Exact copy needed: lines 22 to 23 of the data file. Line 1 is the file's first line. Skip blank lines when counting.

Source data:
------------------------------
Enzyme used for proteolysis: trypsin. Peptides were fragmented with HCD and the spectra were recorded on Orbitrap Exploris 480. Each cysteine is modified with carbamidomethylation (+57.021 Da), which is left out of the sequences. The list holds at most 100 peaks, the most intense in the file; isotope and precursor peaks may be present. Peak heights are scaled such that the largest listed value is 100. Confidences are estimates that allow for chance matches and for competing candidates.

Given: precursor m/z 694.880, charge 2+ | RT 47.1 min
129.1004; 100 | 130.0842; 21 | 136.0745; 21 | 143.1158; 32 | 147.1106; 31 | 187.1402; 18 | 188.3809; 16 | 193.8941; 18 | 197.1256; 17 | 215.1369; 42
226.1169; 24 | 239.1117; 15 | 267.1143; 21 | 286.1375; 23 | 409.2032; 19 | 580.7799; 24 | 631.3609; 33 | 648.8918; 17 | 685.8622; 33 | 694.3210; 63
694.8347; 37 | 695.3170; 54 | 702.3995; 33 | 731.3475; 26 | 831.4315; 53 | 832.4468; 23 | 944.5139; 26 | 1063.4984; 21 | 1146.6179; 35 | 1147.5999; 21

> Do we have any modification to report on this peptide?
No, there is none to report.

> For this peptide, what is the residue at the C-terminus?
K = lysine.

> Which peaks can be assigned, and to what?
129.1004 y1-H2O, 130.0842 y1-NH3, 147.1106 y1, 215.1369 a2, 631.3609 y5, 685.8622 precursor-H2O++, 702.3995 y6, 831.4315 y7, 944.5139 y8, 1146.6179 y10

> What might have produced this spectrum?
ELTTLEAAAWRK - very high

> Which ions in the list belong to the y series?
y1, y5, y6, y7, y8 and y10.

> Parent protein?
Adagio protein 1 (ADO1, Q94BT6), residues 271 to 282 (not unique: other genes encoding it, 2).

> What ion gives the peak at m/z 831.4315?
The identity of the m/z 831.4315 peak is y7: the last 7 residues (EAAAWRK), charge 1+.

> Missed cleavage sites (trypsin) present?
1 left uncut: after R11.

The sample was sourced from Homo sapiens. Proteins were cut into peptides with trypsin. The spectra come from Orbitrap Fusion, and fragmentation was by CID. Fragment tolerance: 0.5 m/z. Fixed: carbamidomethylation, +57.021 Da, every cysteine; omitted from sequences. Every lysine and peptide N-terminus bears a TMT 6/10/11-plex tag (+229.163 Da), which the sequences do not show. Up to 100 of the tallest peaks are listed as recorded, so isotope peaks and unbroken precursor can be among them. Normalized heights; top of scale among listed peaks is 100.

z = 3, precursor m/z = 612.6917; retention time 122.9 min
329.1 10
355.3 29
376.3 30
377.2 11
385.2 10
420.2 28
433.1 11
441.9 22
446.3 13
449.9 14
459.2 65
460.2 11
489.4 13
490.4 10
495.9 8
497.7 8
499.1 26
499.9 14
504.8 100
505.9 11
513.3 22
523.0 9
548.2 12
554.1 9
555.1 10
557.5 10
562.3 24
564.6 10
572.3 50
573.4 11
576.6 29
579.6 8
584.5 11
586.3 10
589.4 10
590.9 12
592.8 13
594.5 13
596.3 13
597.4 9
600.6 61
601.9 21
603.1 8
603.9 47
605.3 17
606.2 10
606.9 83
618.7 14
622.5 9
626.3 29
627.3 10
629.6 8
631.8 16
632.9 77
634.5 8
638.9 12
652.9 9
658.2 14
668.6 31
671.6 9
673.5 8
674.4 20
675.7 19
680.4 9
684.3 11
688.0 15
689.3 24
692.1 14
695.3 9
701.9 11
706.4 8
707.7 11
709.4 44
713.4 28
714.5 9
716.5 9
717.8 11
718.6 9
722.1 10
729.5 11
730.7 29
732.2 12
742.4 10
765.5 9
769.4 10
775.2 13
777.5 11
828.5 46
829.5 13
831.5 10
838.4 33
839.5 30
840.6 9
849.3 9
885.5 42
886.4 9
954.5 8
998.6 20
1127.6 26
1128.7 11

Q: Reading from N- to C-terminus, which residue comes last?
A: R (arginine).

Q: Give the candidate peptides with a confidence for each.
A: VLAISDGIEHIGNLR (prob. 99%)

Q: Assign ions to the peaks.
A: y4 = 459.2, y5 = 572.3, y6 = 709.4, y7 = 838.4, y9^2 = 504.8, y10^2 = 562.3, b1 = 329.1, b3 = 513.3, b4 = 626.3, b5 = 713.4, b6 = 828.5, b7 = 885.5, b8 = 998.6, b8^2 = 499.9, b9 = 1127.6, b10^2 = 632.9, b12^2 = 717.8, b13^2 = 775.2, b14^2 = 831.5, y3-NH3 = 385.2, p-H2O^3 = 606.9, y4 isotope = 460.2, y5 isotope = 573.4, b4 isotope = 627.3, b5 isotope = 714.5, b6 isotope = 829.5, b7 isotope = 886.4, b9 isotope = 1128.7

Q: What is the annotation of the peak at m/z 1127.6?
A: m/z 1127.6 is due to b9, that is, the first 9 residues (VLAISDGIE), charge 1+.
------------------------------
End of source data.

The sample was sourced from Homo sapiens. Proteins were cut into peptides with trypsin. The spectra come from Orbitrap Fusion, and fragmentation was by CID. Fragment tolerance: 0.5 m/z. Fixed: carbamidomethylation, +57.021 Da, every cysteine; omitted from sequences. Every lysine and peptide N-terminus bears a TMT 6/10/11-plex tag (+229.163 Da), which the sequences do not show. Up to 100 of the tallest peaks are listed as recorded, so isotope peaks and unbroken precursor can be among them. Normalized heights; top of scale among listed peaks is 100.

z = 3, precursor m/z = 612.6917; retention time 122.9 min